2. The alkaline earth intercalates of molybdenum disulfide

    NASA Technical Reports Server (NTRS)

    Somoano, R. B.; Hadek, V.; Rembaum, A.; Samson, S.; Woollam, J. A.

    1975-01-01

    Molybdenum disulfide has been intercalated with calcium and strontium by means of the liquid ammonia technique. Chemical, X-ray, and superconductivity data are presented. The X-ray data reveal a lowering of crystal symmetry and increase of complexity of the structure upon intercalation with the alkaline earth metals. The Ca and Sr intercalates start to superconduct at 4 and 5.6 K, respectively, and show considerable anisotropy regarding the critical magnetic field.

  3. Alkali metal intercalates of molybdenum disulfide.

    NASA Technical Reports Server (NTRS)

    Somoano, R. B.; Hadek, V.; Rembaum, A.

    1973-01-01

    Study of some of the physicochemical properties of compounds obtained by subjecting natural molybdenite and single crystals of molybdenum disulfide grown by chemical vapor transport to intercalation with the alkali group of metals (Li, Na, K, Rb, and Cs) by means of the liquid ammonia technique. Reported data and results include: (1) the intercalation of the entire alkali metal group, (2) stoichiometries and X-ray data on all of the compounds, and (3) superconductivity data for all the intercalation compounds.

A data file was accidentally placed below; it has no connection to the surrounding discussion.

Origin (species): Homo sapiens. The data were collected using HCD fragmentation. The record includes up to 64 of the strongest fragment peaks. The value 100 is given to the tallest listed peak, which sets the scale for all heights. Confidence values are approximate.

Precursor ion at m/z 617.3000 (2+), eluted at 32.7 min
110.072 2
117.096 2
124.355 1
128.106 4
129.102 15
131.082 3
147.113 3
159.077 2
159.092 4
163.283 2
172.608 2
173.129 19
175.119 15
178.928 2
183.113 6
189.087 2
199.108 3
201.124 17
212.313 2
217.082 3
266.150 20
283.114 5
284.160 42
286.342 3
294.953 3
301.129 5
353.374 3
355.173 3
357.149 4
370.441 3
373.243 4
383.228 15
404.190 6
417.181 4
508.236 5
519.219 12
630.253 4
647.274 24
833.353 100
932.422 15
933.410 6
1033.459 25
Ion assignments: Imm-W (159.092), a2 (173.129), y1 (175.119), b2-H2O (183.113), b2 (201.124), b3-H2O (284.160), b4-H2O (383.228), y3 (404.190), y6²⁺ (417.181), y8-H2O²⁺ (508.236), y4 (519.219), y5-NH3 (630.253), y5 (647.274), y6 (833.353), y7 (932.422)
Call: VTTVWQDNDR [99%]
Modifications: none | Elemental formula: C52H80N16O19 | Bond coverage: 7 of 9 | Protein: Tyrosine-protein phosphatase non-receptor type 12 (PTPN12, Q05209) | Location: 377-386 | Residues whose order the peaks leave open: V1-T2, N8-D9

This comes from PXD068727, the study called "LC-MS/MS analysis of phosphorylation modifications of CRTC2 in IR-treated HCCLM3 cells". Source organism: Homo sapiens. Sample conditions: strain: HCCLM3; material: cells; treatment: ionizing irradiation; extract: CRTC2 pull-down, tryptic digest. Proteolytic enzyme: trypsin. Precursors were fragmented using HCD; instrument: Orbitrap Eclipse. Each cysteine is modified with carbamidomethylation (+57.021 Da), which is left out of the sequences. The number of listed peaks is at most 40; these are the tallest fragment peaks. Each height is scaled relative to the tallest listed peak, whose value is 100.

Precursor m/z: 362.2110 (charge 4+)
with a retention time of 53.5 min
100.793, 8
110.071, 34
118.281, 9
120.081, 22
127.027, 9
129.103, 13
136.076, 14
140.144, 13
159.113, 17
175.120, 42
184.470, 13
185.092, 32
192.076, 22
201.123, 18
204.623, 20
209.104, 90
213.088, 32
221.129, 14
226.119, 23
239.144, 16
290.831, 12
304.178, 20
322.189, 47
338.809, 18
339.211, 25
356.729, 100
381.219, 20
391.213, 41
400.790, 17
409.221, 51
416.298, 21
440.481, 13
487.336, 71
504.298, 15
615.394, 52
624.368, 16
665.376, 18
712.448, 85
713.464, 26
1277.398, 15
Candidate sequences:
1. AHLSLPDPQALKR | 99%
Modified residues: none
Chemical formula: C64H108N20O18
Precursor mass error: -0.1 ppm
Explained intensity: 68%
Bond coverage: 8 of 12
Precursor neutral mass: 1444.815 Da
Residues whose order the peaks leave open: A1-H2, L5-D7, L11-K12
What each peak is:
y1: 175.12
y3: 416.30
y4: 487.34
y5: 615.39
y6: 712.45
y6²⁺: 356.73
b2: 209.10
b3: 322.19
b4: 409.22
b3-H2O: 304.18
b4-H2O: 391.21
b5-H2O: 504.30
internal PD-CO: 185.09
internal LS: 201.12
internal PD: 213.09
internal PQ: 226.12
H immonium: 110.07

4. Industrial Applications of Graphite Fluoride Fibers

    NASA Technical Reports Server (NTRS)

    Hung, Ching-Cheh; Kucera, Donald

    1991-01-01

    Based on fluorination technology developed during 1934 to 1959, and the fiber technology developed during the 1970s, a new process was developed to produce graphite fluoride fibers. In the process, pitch based graphitized carbon fibers are at first intercalated and deintercalated several times by bromine and iodine, followed by several cycles of nitrogen heating and fluorination at 350 to 370 C. Electrical, mechanical, and thermal properties of this fiber depend on the fluorination process and the fluorine content of the graphite fluoride product. However, these properties are between those of graphite and those of PTFE (Teflon). Therefore, it is considered to be a semiplastic. The physical properties suggest that this new material may have many new and unexplored applications. For example, it can be a thermally conductive electrical insulator. Its coefficient of thermal expansion (CTE) can be adjusted to match that of silicon, and therefore, it can be a heat sinking printed circuit board which is CTE compatible with silicon. Using these fibers in printed circuit boards may provide improved electrical performance and reliability of the electronics on the board over existing designs. Also, since it releases fluorine at 300 C or higher, it can be used as a material to store fluorine and to conduct fluorination. This application may simplify the fluorination process and reduce the risk of handling fluorine.